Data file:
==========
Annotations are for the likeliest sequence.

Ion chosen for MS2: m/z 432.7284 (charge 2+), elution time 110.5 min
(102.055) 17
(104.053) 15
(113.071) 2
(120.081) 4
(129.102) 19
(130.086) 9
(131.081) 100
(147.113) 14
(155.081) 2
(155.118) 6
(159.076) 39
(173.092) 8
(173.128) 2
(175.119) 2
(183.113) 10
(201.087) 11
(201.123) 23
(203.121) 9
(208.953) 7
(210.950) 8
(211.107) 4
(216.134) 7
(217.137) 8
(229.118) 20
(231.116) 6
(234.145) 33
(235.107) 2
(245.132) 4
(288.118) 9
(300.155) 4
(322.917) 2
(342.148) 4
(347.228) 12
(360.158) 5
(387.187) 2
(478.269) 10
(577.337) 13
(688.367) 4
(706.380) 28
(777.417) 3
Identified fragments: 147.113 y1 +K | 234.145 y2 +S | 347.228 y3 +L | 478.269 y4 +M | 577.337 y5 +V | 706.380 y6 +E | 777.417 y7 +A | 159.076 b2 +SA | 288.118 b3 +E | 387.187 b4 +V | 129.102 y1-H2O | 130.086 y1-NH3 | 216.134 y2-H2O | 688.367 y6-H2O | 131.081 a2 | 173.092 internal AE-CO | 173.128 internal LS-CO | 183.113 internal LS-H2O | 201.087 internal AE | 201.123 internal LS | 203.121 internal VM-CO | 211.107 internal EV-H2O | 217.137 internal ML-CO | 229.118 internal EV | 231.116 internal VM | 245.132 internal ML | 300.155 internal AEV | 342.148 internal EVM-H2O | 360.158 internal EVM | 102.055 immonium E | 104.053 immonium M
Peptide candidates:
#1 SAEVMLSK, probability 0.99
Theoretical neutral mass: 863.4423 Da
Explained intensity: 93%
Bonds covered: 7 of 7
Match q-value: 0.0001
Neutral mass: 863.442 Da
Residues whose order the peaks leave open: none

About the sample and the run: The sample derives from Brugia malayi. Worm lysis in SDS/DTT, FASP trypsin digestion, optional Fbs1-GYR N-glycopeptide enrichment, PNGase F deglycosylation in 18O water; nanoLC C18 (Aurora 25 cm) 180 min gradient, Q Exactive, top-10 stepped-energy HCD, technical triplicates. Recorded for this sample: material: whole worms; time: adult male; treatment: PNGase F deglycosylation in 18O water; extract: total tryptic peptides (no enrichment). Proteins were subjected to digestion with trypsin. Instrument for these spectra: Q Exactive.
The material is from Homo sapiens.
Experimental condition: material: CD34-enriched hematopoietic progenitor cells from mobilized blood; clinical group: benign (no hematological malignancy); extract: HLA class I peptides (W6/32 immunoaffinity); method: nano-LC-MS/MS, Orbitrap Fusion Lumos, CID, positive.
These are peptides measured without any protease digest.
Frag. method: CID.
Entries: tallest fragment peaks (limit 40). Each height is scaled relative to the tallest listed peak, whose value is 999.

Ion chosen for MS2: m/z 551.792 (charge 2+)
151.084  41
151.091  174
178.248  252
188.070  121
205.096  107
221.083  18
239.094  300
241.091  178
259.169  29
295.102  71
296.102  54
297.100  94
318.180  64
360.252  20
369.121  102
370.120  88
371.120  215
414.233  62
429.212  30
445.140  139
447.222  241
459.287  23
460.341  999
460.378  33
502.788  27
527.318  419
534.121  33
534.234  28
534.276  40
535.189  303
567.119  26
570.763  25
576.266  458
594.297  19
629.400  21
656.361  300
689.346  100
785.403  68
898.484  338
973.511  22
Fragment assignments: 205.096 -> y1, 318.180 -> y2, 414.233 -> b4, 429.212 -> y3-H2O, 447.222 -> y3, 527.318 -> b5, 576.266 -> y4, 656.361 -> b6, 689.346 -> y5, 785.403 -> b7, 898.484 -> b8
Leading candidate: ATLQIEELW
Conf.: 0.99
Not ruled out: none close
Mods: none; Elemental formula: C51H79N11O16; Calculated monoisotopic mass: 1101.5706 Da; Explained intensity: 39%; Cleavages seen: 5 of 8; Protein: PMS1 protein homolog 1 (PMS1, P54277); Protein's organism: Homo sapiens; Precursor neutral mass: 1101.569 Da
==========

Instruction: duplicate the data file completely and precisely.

Annotations are for the likeliest sequence.

Ion chosen for MS2: m/z 432.7284 (charge 2+), elution time 110.5 min
(102.055) 17
(104.053) 15
(113.071) 2
(120.081) 4
(129.102) 19
(130.086) 9
(131.081) 100
(147.113) 14
(155.081) 2
(155.118) 6
(159.076) 39
(173.092) 8
(173.128) 2
(175.119) 2
(183.113) 10
(201.087) 11
(201.123) 23
(203.121) 9
(208.953) 7
(210.950) 8
(211.107) 4
(216.134) 7
(217.137) 8
(229.118) 20
(231.116) 6
(234.145) 33
(235.107) 2
(245.132) 4
(288.118) 9
(300.155) 4
(322.917) 2
(342.148) 4
(347.228) 12
(360.158) 5
(387.187) 2
(478.269) 10
(577.337) 13
(688.367) 4
(706.380) 28
(777.417) 3
Identified fragments: 147.113 y1 +K | 234.145 y2 +S | 347.228 y3 +L | 478.269 y4 +M | 577.337 y5 +V | 706.380 y6 +E | 777.417 y7 +A | 159.076 b2 +SA | 288.118 b3 +E | 387.187 b4 +V | 129.102 y1-H2O | 130.086 y1-NH3 | 216.134 y2-H2O | 688.367 y6-H2O | 131.081 a2 | 173.092 internal AE-CO | 173.128 internal LS-CO | 183.113 internal LS-H2O | 201.087 internal AE | 201.123 internal LS | 203.121 internal VM-CO | 211.107 internal EV-H2O | 217.137 internal ML-CO | 229.118 internal EV | 231.116 internal VM | 245.132 internal ML | 300.155 internal AEV | 342.148 internal EVM-H2O | 360.158 internal EVM | 102.055 immonium E | 104.053 immonium M
Peptide candidates:
#1 SAEVMLSK, probability 0.99
Theoretical neutral mass: 863.4423 Da
Explained intensity: 93%
Bonds covered: 7 of 7
Match q-value: 0.0001
Neutral mass: 863.442 Da
Residues whose order the peaks leave open: none

About the sample and the run: The sample derives from Brugia malayi. Worm lysis in SDS/DTT, FASP trypsin digestion, optional Fbs1-GYR N-glycopeptide enrichment, PNGase F deglycosylation in 18O water; nanoLC C18 (Aurora 25 cm) 180 min gradient, Q Exactive, top-10 stepped-energy HCD, technical triplicates. Recorded for this sample: material: whole worms; time: adult male; treatment: PNGase F deglycosylation in 18O water; extract: total tryptic peptides (no enrichment). Proteins were subjected to digestion with trypsin. Instrument for these spectra: Q Exactive.
The material is from Homo sapiens.
Experimental condition: material: CD34-enriched hematopoietic progenitor cells from mobilized blood; clinical group: benign (no hematological malignancy); extract: HLA class I peptides (W6/32 immunoaffinity); method: nano-LC-MS/MS, Orbitrap Fusion Lumos, CID, positive.
These are peptides measured without any protease digest.
Frag. method: CID.
Entries: tallest fragment peaks (limit 40). Each height is scaled relative to the tallest listed peak, whose value is 999.

Ion chosen for MS2: m/z 551.792 (charge 2+)
151.084  41
151.091  174
178.248  252
188.070  121
205.096  107
221.083  18
239.094  300
241.091  178
259.169  29
295.102  71
296.102  54
297.100  94
318.180  64
360.252  20
369.121  102
370.120  88
371.120  215
414.233  62
429.212  30
445.140  139
447.222  241
459.287  23
460.341  999
460.378  33
502.788  27
527.318  419
534.121  33
534.234  28
534.276  40
535.189  303
567.119  26
570.763  25
576.266  458
594.297  19
629.400  21
656.361  300
689.346  100
785.403  68
898.484  338
973.511  22
Fragment assignments: 205.096 -> y1, 318.180 -> y2, 414.233 -> b4, 429.212 -> y3-H2O, 447.222 -> y3, 527.318 -> b5, 576.266 -> y4, 656.361 -> b6, 689.346 -> y5, 785.403 -> b7, 898.484 -> b8
Leading candidate: ATLQIEELW
Conf.: 0.99
Not ruled out: none close
Mods: none; Elemental formula: C51H79N11O16; Calculated monoisotopic mass: 1101.5706 Da; Explained intensity: 39%; Cleavages seen: 5 of 8; Protein: PMS1 protein homolog 1 (PMS1, P54277); Protein's organism: Homo sapiens; Precursor neutral mass: 1101.569 Da